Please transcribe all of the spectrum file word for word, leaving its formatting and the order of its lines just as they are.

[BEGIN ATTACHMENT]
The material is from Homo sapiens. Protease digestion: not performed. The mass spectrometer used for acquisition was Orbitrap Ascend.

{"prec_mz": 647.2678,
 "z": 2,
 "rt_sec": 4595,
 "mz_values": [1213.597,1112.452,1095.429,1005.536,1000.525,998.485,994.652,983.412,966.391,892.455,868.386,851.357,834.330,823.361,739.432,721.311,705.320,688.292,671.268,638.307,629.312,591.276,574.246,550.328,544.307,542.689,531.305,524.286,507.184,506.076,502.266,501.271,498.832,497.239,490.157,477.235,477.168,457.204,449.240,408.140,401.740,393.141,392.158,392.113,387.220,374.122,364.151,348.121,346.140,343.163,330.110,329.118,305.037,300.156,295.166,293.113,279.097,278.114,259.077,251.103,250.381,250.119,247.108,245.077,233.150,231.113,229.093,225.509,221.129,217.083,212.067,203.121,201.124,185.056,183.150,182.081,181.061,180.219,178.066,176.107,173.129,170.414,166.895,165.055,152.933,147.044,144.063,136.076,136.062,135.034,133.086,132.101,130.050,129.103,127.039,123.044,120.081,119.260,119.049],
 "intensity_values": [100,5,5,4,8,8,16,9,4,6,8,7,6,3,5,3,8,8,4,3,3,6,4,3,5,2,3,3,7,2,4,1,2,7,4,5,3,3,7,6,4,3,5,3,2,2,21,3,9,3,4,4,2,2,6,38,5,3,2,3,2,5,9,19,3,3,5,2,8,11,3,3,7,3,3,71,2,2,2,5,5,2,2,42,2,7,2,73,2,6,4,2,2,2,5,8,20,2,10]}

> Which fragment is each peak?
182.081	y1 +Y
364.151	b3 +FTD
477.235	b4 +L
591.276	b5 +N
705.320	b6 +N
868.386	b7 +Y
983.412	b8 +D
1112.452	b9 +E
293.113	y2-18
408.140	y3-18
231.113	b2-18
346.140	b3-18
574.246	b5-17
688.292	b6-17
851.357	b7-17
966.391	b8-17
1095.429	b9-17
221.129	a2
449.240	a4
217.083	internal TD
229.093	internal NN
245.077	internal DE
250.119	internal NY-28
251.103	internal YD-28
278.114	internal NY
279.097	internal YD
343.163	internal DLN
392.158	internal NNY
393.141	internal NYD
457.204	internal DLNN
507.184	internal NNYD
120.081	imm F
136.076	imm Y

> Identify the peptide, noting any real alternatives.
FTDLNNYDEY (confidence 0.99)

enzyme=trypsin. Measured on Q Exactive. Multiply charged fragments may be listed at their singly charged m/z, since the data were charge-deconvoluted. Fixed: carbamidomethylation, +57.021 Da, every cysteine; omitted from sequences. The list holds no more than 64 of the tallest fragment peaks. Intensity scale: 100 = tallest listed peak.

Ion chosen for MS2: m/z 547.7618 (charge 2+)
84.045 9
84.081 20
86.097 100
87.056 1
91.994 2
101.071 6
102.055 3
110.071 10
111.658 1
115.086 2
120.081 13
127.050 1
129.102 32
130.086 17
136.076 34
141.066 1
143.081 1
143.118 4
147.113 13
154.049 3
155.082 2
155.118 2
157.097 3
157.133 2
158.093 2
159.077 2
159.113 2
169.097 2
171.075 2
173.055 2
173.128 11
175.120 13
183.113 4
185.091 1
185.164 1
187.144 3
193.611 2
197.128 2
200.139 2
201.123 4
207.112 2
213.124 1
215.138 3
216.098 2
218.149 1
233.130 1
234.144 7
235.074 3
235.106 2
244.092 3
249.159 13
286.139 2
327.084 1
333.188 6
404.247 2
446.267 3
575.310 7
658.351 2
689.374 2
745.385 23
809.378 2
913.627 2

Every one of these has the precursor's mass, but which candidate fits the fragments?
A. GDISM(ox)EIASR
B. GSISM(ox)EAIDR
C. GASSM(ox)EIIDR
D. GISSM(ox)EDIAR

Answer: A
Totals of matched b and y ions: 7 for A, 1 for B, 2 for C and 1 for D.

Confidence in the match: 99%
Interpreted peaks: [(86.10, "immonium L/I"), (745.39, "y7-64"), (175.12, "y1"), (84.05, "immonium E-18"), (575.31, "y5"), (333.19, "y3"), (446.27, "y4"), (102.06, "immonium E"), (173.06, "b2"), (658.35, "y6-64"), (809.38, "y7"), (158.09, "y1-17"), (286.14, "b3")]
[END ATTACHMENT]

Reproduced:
The material is from Homo sapiens. Protease digestion: not performed. The mass spectrometer used for acquisition was Orbitrap Ascend.

{"prec_mz": 647.2678,
 "z": 2,
 "rt_sec": 4595,
 "mz_values": [1213.597,1112.452,1095.429,1005.536,1000.525,998.485,994.652,983.412,966.391,892.455,868.386,851.357,834.330,823.361,739.432,721.311,705.320,688.292,671.268,638.307,629.312,591.276,574.246,550.328,544.307,542.689,531.305,524.286,507.184,506.076,502.266,501.271,498.832,497.239,490.157,477.235,477.168,457.204,449.240,408.140,401.740,393.141,392.158,392.113,387.220,374.122,364.151,348.121,346.140,343.163,330.110,329.118,305.037,300.156,295.166,293.113,279.097,278.114,259.077,251.103,250.381,250.119,247.108,245.077,233.150,231.113,229.093,225.509,221.129,217.083,212.067,203.121,201.124,185.056,183.150,182.081,181.061,180.219,178.066,176.107,173.129,170.414,166.895,165.055,152.933,147.044,144.063,136.076,136.062,135.034,133.086,132.101,130.050,129.103,127.039,123.044,120.081,119.260,119.049],
 "intensity_values": [100,5,5,4,8,8,16,9,4,6,8,7,6,3,5,3,8,8,4,3,3,6,4,3,5,2,3,3,7,2,4,1,2,7,4,5,3,3,7,6,4,3,5,3,2,2,21,3,9,3,4,4,2,2,6,38,5,3,2,3,2,5,9,19,3,3,5,2,8,11,3,3,7,3,3,71,2,2,2,5,5,2,2,42,2,7,2,73,2,6,4,2,2,2,5,8,20,2,10]}

> Which fragment is each peak?
182.081	y1 +Y
364.151	b3 +FTD
477.235	b4 +L
591.276	b5 +N
705.320	b6 +N
868.386	b7 +Y
983.412	b8 +D
1112.452	b9 +E
293.113	y2-18
408.140	y3-18
231.113	b2-18
346.140	b3-18
574.246	b5-17
688.292	b6-17
851.357	b7-17
966.391	b8-17
1095.429	b9-17
221.129	a2
449.240	a4
217.083	internal TD
229.093	internal NN
245.077	internal DE
250.119	internal NY-28
251.103	internal YD-28
278.114	internal NY
279.097	internal YD
343.163	internal DLN
392.158	internal NNY
393.141	internal NYD
457.204	internal DLNN
507.184	internal NNYD
120.081	imm F
136.076	imm Y

> Identify the peptide, noting any real alternatives.
FTDLNNYDEY (confidence 0.99)

enzyme=trypsin. Measured on Q Exactive. Multiply charged fragments may be listed at their singly charged m/z, since the data were charge-deconvoluted. Fixed: carbamidomethylation, +57.021 Da, every cysteine; omitted from sequences. The list holds no more than 64 of the tallest fragment peaks. Intensity scale: 100 = tallest listed peak.

Ion chosen for MS2: m/z 547.7618 (charge 2+)
84.045 9
84.081 20
86.097 100
87.056 1
91.994 2
101.071 6
102.055 3
110.071 10
111.658 1
115.086 2
120.081 13
127.050 1
129.102 32
130.086 17
136.076 34
141.066 1
143.081 1
143.118 4
147.113 13
154.049 3
155.082 2
155.118 2
157.097 3
157.133 2
158.093 2
159.077 2
159.113 2
169.097 2
171.075 2
173.055 2
173.128 11
175.120 13
183.113 4
185.091 1
185.164 1
187.144 3
193.611 2
197.128 2
200.139 2
201.123 4
207.112 2
213.124 1
215.138 3
216.098 2
218.149 1
233.130 1
234.144 7
235.074 3
235.106 2
244.092 3
249.159 13
286.139 2
327.084 1
333.188 6
404.247 2
446.267 3
575.310 7
658.351 2
689.374 2
745.385 23
809.378 2
913.627 2

Every one of these has the precursor's mass, but which candidate fits the fragments?
A. GDISM(ox)EIASR
B. GSISM(ox)EAIDR
C. GASSM(ox)EIIDR
D. GISSM(ox)EDIAR

Answer: A
Totals of matched b and y ions: 7 for A, 1 for B, 2 for C and 1 for D.

Confidence in the match: 99%
Interpreted peaks: [(86.10, "immonium L/I"), (745.39, "y7-64"), (175.12, "y1"), (84.05, "immonium E-18"), (575.31, "y5"), (333.19, "y3"), (446.27, "y4"), (102.06, "immonium E"), (173.06, "b2"), (658.35, "y6-64"), (809.38, "y7"), (158.09, "y1-17"), (286.14, "b3")]